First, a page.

Anatomy of a String Quartet
Playing in a string quartet is probably about as difficult as performing neurosurgery. When you consider that there are four individual artists, four very different instruments and 16 different strings, the idea that all of those various forces could come together as a unified ensemble is actually a bit ludicrous.
With both the Artemis and Ébène Quartets heading to Houston via Houston Friends of Chamber Music, and the high visibility of the Enso Quartet in Houston’s musical scene, it’s worth taking a closer look at these unique ensembles, which have been variously described as marriages, families or little societies unto themselves.
“Inside any quartet you also have four trios and six duets,” says cellist Raphael Merlin, of the Ébène, as he refers to the intricate inner musical relationships for which the musicians are also responsible. In addition to all of these inner relationships, there is also what is sometimes referred to as the “fifth voice.” That is the voice that arises when four individuals spend countless hours over the course of many years working in order to disappear themselves and their individual artistic personalities in honor of achieving a blended and unified ensemble.
“It’s kind of disturbing sometimes to realize how close you are to your colleagues,” says Merlin, as he reflects on the fact that he spends more time with the other members of his quartet than he does with his own family.
The first years of any quartet’s life are often unsettled; a number of personnel changes may occur. “The birth of a quartet is often a somewhat turbulent time,” says Merlin. For Artemis, such changes have been a hallmark of its existence since the ensemble first got together in 1989. From that time until 1994, there were many changes before they landed on the formation which played together for 13 years. In 2007, there were two more personnel changes, with a third and forth change shortly thereafter
Cellist Eckhart Runge is the thread that unites this rotating cast of musicians. “I’m like the last of the Mohicans,” he quips as he shares the intricacies of his ensemble’s family tree. And despite this multitude of personnel changes, Runge insists that the spirit of the quartet has not fundamentally changed since he first started with the ensemble back in 1989. “For me,” Runge says, “this spirit is always to play with everything or nothing.”
In the beginning, any string quartet has to give it everything they have. Many of the best ensembles are ones that got together initially while in school. This is almost a prerequisite for success, as one important aspect of quartet’s development is the ability to spend as much time rehearsing together as possible.
“It was nearly a full-time job before it became our real job,” says Merlin as he describes the period when his ensemble would spend entire days together rehearsing. It’s important for an ensemble to spend this kind of time together initially, given that once they begin to concertize, their schedules fill up quickly. Most quartets play at least one hundred concerts per year in addition to teaching and coaching. All of this is, of course, in addition to their personal lives.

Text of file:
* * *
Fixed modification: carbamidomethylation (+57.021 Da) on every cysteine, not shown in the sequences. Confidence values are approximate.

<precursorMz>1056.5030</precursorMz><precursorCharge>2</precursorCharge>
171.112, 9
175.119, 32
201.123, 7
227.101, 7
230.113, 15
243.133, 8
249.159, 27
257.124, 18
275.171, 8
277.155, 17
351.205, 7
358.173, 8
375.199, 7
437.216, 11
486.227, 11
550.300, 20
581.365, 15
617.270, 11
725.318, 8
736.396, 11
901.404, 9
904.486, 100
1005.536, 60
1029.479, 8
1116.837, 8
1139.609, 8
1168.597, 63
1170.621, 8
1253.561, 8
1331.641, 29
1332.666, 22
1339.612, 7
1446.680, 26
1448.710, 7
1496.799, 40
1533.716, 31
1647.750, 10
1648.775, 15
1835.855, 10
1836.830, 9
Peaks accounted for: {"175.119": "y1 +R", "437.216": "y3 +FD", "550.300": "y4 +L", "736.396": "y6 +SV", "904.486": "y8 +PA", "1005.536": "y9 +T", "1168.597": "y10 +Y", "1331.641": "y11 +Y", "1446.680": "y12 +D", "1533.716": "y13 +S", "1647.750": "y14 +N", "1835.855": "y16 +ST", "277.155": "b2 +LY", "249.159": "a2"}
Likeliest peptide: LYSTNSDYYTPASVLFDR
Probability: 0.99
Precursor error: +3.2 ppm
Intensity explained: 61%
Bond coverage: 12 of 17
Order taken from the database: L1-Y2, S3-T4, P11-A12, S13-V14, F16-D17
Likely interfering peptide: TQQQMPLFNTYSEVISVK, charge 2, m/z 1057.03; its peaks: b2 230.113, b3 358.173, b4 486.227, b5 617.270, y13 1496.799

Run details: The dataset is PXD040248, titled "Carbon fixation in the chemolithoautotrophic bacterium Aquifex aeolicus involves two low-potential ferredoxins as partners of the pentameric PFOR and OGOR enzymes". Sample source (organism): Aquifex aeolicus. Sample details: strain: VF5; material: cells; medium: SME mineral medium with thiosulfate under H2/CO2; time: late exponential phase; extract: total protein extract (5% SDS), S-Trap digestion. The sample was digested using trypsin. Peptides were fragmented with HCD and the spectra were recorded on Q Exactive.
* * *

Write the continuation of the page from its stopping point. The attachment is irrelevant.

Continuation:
In the case of the Enso, three of the four members have recently married; and for the Ébène, three are new fathers. “It’s sort of like a microcosm of the world,” says Enso cellist Richard Belcher. “You have to learn to live together.”
Mentorship is something that is very important for a string quartet, both in the beginning and beyond. Surprisingly, although each of the quartets I spoke with has long since reached the working stage of their career, they still have at least one person who they consider a chief mentor.
“I think the biggest danger in a string quartet’s life is that you end up cooking in your own soup. It’s good to have an outer view,” says Runge as he refers to the relationship between his ensemble and its current mentor, the great pianist Alfred Brendel.
Contrary to popular and prejudicial stereotypes, string quartet music is not a genre that is limited to the most educated and wealthy class. It is true that many composers, like Mozart, Beethoven, Bartok and Shostakovich wrote some of their best music for string quartets and it is perhaps because of that that the music is so immediately accessible. Ensembles like the Ébène and Enso also regularly make it a point to take their music into bars, pubs and warehouses as they navigate a musical landscape that includes everything from jazz to contemporary mix-media and electronica.
The Artemis Quartet has taken a more traditional path, but Runge insists you don’t need to know anything about what he does to enjoy listening. Runge sums up the power of 16 strings poetically: “The beauty of string quartet music is so immediate, and the communicative aspect of four people playing together without a conductor can transport so much immediate emotion, that basically anyone can come to listen to a string quartet concert and enjoy it.”
Chris Johnson is a radio host and producer, a violinist and a 2008 fellow of the NEA Institute for Arts Journalism in Classical Music and Opera.
March 12, 2013 at 7:30 PM
Stude Concert Hall, Shepherd School of Music
April 9, 2013, 7:30 PM
Stude Concert Hall, Shepherd School of Music